From:  Jim White

     Date:  January 19, 2016

Subject:  Night Landings  

NEVER SENT AS A MESSAGE


          While working on this page, I was reminded of a conversation I had with my cousin, Jack, a few years ago.  Jack's father, Kenny, (as was Jack later on) was a wheat farmer in Western Kansas and qualified as my only "rich relative."  I remember Kenny bought a new car every year, etc.   He was also a flying farmer.   During the late 1940's through ?? he had his own single-engine plane and sometimes he and his wife and maybe the kids would fly to Kansas City (300+ miles?) to go shopping, etc.  

         Years after Kenny had passed away, Jack and I were talking and I asked him "Why didn't you take up flying like your Dad had?"  This is my memory of the ensuing conversation:

Jack:  "I did, but I gave it up."

Me:    "Why?"

Jack:  "Well, I enjoyed flying and sometimes found it useful in checking out the wheat from the air.  [As I recall, at one time,

                     Jack had at least four sections under cultivation and possibly rented more land from others.]

Me:   "Well, why did you give it up?"

Jack:  "Because one day I got a call from the FAA telling me that I would have to turn in my license and quit flying."  

Me:   "Why was that?"

Jack:  "The guy who called me continued by telling me that my instructor had never been certified as an instructor.

                       Therefore all my lessons, etc., weren't valid.  I didn't think it was worth the hassle to 'go back to school.'"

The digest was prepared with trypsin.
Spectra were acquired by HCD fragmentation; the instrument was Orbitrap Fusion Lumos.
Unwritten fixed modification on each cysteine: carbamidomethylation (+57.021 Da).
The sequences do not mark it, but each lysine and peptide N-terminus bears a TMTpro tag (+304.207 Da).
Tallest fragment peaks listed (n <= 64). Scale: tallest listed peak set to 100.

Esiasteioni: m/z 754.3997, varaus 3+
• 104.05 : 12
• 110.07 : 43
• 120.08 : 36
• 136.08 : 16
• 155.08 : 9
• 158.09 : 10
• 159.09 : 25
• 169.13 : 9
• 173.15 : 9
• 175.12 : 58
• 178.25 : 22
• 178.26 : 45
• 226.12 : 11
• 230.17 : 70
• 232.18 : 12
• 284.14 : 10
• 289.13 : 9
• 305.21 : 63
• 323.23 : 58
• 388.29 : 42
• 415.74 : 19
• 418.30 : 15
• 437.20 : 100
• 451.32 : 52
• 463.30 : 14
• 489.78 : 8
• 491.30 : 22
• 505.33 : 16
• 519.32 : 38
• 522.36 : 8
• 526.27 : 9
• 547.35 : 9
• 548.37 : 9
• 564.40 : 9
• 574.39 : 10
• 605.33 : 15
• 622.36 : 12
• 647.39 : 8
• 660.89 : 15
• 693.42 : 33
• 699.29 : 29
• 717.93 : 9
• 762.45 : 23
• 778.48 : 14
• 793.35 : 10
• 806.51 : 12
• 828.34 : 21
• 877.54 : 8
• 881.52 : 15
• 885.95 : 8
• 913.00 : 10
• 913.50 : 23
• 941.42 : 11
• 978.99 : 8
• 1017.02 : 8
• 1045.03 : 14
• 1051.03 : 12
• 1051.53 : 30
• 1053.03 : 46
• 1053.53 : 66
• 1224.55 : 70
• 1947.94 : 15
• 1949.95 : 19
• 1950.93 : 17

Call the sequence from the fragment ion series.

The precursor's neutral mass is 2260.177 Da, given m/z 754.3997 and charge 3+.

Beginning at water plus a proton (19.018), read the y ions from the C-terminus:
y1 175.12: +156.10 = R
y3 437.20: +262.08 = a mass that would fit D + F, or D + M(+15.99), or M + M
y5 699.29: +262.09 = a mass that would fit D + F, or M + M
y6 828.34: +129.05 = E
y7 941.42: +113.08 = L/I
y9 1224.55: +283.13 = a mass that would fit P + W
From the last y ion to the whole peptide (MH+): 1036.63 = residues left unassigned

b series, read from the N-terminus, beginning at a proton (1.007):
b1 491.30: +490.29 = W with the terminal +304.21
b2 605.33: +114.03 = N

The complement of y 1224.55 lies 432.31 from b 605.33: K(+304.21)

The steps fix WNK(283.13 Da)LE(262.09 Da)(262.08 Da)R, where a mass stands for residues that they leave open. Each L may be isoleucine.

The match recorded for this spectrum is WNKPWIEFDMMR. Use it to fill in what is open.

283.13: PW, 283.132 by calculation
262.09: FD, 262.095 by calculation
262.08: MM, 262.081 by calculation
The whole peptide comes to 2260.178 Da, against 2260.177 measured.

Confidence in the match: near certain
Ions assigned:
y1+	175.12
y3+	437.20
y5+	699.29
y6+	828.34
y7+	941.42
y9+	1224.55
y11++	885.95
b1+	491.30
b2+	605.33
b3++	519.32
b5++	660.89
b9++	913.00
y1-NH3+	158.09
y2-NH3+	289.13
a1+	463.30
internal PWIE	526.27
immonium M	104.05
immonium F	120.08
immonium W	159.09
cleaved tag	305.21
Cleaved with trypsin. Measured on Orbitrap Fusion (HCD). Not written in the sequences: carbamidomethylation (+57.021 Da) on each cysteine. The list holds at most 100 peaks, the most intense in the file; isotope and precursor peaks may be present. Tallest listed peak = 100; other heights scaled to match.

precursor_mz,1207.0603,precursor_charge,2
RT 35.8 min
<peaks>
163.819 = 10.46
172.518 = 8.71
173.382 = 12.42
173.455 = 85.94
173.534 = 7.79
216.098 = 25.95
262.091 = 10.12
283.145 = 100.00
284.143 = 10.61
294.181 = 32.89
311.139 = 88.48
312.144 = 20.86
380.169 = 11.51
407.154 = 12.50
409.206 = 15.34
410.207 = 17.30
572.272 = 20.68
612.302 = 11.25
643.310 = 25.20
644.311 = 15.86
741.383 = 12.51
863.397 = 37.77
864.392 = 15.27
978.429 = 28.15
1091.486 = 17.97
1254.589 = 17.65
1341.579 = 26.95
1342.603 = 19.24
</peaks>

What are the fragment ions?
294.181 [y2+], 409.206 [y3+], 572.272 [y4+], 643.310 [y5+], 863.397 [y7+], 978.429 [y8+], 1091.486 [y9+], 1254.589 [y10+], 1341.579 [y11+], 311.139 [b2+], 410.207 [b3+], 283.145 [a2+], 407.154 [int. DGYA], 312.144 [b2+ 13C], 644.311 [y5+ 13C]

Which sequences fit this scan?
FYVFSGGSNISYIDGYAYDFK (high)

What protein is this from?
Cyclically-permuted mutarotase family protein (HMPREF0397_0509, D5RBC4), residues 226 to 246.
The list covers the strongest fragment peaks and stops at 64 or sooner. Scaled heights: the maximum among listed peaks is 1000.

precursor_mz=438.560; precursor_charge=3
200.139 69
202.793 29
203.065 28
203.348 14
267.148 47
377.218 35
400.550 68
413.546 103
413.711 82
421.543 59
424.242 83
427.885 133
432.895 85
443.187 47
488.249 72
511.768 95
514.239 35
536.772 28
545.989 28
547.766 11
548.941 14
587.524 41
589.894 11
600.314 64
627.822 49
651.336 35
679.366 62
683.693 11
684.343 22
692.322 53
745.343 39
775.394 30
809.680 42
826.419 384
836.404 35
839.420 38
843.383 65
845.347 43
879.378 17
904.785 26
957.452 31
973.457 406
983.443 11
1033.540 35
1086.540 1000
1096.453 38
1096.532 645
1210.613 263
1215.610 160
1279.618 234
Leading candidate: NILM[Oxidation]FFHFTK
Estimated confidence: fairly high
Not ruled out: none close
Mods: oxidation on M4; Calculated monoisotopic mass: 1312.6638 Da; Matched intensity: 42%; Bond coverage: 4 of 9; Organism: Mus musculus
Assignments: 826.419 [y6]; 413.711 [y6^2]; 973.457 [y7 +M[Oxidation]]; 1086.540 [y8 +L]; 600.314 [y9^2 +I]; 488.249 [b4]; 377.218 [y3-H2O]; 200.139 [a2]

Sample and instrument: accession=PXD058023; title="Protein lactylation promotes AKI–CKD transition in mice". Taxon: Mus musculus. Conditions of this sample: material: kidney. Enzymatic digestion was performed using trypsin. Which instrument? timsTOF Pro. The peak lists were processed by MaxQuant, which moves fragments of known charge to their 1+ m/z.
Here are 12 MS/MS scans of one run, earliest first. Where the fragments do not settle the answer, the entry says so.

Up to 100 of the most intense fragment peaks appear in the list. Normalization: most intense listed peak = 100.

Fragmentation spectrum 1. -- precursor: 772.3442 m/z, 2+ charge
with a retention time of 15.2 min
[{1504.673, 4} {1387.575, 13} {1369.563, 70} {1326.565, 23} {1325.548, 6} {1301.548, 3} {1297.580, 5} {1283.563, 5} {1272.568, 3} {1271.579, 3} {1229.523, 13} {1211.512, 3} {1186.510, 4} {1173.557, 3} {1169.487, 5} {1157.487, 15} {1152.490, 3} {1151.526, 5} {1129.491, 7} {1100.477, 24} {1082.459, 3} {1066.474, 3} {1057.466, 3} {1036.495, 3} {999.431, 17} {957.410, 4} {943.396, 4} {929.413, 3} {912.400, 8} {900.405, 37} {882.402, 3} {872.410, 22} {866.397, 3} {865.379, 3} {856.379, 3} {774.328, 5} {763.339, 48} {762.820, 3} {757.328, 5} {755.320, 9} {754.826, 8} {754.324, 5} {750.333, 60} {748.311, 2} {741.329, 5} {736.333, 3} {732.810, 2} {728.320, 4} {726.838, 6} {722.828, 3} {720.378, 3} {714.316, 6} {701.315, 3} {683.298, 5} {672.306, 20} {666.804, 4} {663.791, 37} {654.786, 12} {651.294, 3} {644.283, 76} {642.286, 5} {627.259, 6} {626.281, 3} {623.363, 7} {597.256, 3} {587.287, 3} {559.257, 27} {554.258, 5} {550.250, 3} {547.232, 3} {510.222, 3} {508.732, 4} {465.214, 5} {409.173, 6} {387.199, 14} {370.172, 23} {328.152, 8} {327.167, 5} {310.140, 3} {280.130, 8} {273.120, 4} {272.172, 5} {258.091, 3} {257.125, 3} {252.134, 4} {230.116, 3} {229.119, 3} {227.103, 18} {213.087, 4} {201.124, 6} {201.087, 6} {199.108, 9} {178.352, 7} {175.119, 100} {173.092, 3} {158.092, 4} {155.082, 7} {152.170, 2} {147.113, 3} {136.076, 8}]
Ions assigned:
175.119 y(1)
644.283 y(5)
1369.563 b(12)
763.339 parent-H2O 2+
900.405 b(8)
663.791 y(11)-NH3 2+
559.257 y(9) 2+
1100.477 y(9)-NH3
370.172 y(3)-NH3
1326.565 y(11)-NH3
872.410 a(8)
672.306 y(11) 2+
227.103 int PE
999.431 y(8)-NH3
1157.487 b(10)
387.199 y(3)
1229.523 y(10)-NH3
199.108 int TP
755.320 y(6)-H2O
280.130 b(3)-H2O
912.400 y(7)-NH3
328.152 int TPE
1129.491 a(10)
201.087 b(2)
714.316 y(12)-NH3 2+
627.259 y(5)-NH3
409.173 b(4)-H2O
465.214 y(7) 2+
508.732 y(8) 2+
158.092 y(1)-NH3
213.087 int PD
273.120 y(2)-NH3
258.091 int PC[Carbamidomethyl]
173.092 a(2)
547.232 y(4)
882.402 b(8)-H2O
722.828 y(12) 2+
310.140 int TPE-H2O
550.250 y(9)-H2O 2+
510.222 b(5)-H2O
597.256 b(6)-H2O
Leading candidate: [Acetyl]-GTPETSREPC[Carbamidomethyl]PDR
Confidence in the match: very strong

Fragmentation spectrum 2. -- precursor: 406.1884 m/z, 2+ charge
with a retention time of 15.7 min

End of story.​

Nights Landings on Aircraft Carriers

December 2015

    From:  Jim White

     Date:  December 4, 2015

Subject:  Night Landings

Joe C,

Is this true?

​ Jim W


    From:  Joe Ciokon

     Date:  December 4, 2015

Subject:  Night Landings

Jim, 
Oh, yes! I’ve experienced it myself, as a passenger and standing on the LSO platform just to the right of that aircraft. It’s the biggest rush you get outside of the best sex you’ve ever had.   Having a Tomcat coming at you out of the dark is one of the most exciting, heart-stopping experiences I’ve ever experienced.  You have only a split second to decide to get out of the way (dive into the big canvas net under the platform) or watch as he catches the wire and goes full power straining against the hook and cable until he gets the cut power signal.  Especially when you know it’s a “nugget” pilot doing his first night qualifications in a fleet aircraft. “We’re not in Kansas anymore, Dorothy!” Find the PBS video “Carrier” produced from a NIMITZ deployment where the squadron commander took the tanker up to refuel a pilot who was having trouble catching the wire in heavy seas. They both made it, but it was a nail biter all the way.  I see these guys on the MIDWAY, even after a second career flying for the airlines, now riding a desk or fully retired, growing fat and bald, knowing they had the most thrilling and fun job in the military. 
Joe C


    From:  Joe Ciokon

     Date:  December 4, 2015

Subject:  Night Landings

That is correct.  FRS CQ (qualifying the “Nuggets”) is done off the coast so if they can’t cut it, they “Bingo” to a nearby airfield (NAS North Island or MCAS Miramar).  When on deployment they have no place to go but the ship. Thus, the tanking until they make it down.